• Siler CD, McVay J, Diesmos AC, Brown RM (2009b) A new species of fanged frog (Dicroglossidae; genus Limnonectes) from southern Mindanao Island, Philippines. Herpetologica 65(1): 105–114.
  • Siler CD, Diesmos AC, Alcala AC, Brown RM (2009c) A new species of limestone forest frogs, genus Platymantis (Amphibia; Anura; Ceratobatrachidae) from Samar Island, Philippines. Herpetologica 65(1): 92–104.
  • Siler CD, Oaks JR, Esselstyn JA, Diesmos AC, Brown RM (2010a) Phylogeny and biogeography of Philippine bent-toed geckos (Gekkonidae: Cyrtodactylus) contradict a prevailing model of Pleistocene diversification. Molecular Phylogenetics and Evolution 55(2): 699–710.
  • Siler CD, Balete DS, Diesmos AC, Brown RM (2010b) A new legless loam-swimming lizard (Reptilia: Squamata: Scincidae: Genus Brachymeles) from the Bicol Peninsula, Luzon Island, Philippines. Copeia 2010(1): 114–122.
  • Siler CD, Diesmos AC, Brown R (2010c) A new loam-swimming skink, genus Brachymeles (Reptilia: Squamata: Scincidae) from the Bicol faunal region, Luzon and Catanduanes islands, Philippines. Journal of Herpetology 44(1): 49–60.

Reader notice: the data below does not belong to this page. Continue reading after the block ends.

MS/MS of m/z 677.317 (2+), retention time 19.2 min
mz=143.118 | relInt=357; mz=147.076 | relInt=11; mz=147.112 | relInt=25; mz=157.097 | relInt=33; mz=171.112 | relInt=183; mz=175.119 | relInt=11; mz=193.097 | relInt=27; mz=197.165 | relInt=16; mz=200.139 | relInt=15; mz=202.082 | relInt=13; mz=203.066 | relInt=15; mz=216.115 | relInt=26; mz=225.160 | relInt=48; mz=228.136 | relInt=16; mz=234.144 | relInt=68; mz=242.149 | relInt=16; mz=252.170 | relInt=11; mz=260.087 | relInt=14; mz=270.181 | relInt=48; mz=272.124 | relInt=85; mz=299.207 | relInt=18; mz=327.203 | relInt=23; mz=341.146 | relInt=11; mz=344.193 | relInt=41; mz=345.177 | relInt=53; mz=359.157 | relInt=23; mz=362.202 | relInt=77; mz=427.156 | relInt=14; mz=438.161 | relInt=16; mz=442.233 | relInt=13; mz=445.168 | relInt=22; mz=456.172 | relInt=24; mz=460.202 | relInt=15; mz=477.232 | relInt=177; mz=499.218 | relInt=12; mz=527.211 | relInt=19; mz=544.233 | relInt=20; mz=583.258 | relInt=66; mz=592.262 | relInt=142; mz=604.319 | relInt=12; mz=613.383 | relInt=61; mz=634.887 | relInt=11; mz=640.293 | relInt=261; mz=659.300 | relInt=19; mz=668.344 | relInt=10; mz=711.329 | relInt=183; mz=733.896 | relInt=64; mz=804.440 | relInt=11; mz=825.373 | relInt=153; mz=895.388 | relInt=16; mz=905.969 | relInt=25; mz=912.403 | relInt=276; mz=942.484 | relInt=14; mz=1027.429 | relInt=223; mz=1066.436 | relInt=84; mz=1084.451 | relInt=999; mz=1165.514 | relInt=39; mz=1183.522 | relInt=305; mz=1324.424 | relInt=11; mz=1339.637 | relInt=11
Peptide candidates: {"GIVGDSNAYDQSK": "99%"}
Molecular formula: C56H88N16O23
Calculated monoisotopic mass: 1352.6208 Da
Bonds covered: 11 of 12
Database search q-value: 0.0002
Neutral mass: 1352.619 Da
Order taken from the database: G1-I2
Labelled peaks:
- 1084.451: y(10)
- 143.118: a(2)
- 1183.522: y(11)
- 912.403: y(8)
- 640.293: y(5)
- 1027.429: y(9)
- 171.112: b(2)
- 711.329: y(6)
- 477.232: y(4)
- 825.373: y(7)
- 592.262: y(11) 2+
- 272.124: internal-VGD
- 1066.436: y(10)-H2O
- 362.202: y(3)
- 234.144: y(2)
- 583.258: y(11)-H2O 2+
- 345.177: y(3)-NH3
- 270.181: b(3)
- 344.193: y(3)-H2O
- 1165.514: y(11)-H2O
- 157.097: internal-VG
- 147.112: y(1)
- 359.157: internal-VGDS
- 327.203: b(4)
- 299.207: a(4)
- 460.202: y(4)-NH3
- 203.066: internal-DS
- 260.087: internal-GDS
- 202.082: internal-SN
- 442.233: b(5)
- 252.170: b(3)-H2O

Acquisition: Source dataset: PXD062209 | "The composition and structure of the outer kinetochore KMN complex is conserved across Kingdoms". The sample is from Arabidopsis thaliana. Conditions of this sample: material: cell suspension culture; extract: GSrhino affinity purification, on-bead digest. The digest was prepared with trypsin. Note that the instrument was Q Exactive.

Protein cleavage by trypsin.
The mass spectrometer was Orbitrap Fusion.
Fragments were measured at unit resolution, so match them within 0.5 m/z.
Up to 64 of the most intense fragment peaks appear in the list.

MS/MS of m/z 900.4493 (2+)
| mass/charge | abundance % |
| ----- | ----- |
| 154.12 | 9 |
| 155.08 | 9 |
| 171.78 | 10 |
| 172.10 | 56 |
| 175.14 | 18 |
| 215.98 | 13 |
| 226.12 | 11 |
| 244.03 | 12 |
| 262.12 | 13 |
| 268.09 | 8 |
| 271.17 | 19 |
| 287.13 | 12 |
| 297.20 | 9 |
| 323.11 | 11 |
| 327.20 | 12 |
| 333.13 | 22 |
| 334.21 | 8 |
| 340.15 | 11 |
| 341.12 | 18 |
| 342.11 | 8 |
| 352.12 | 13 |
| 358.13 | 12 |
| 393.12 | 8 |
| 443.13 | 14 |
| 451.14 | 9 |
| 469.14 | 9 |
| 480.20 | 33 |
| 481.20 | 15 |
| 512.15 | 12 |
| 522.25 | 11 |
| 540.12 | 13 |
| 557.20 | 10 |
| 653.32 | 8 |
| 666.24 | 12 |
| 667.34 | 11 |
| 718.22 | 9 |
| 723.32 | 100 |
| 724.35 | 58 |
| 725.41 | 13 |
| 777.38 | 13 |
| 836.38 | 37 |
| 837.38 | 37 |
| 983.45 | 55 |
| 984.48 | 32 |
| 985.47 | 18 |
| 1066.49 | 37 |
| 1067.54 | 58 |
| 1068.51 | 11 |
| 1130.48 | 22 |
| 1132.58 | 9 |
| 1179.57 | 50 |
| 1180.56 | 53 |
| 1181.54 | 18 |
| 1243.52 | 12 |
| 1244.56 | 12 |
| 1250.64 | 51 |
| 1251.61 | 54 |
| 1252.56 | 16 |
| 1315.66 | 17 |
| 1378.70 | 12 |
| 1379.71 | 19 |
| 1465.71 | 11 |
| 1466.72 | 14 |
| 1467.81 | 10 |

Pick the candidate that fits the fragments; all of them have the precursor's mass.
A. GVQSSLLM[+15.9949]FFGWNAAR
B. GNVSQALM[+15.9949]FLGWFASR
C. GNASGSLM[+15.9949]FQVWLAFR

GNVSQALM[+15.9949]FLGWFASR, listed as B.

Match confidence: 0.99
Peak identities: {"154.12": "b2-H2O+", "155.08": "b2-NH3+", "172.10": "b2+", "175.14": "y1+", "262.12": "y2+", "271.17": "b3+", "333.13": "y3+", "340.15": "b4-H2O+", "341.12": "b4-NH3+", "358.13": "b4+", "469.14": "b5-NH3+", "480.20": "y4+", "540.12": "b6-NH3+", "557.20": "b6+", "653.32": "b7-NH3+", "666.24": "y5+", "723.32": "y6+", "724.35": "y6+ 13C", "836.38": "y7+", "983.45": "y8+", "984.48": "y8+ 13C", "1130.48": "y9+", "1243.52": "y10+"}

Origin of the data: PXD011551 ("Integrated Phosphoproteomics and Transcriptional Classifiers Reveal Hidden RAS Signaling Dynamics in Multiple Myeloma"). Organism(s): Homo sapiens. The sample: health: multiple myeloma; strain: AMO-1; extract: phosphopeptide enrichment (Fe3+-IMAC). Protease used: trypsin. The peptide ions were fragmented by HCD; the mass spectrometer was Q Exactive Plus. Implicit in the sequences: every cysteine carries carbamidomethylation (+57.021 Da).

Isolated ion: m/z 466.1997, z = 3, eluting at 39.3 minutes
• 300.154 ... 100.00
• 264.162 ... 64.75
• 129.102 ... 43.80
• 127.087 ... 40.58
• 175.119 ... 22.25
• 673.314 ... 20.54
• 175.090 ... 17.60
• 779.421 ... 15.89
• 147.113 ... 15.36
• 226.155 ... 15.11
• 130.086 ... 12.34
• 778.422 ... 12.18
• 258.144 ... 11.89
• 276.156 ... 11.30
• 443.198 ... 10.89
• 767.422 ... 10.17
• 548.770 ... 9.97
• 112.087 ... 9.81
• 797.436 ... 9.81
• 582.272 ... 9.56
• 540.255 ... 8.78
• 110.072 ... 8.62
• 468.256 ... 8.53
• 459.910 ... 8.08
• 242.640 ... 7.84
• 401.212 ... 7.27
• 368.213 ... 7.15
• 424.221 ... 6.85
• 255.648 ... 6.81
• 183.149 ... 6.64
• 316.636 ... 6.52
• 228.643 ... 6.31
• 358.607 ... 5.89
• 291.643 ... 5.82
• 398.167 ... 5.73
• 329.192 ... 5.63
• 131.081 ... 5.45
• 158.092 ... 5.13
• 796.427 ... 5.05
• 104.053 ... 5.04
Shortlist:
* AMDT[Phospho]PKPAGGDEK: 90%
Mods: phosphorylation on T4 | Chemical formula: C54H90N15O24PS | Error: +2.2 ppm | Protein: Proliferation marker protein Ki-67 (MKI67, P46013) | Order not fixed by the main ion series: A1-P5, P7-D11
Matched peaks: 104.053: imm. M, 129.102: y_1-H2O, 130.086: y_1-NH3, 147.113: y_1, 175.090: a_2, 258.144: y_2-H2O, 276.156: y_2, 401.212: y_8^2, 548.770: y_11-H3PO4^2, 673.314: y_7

• Siler CD, Diesmos AC, Linkem CW, Diesmos ML, Brown RM (2010d) A new species of limestone-forest frog, genus Platymantis (Amphibia: Anura: Ceratobatrachidae) from central Luzon Island, Philippines. Zootaxa 2482(1): 49–63.
  • Siler CD, Fuiten AM, Jones RM, Alcala AC, Brown RM (2011a) Phylogeny-based species delimitation in Philippine slender skinks (Reptilia: Squamata: Scincidae) II: taxonomic revision of Brachymeles samarensis and description of five new species. Herpetological Monograph 25(1): 76–112.
  • Siler CD, Crombie RI, Diesmos AC, Brown RM (2011b) Redescription of two poorly known loam-swimming skinks, Brachymeles bicolor and Brachymeles pathfinderi (Reptilia: Squamata: Scincidae) from the Philippines. Journal of Herpetology 45(3): 355–369.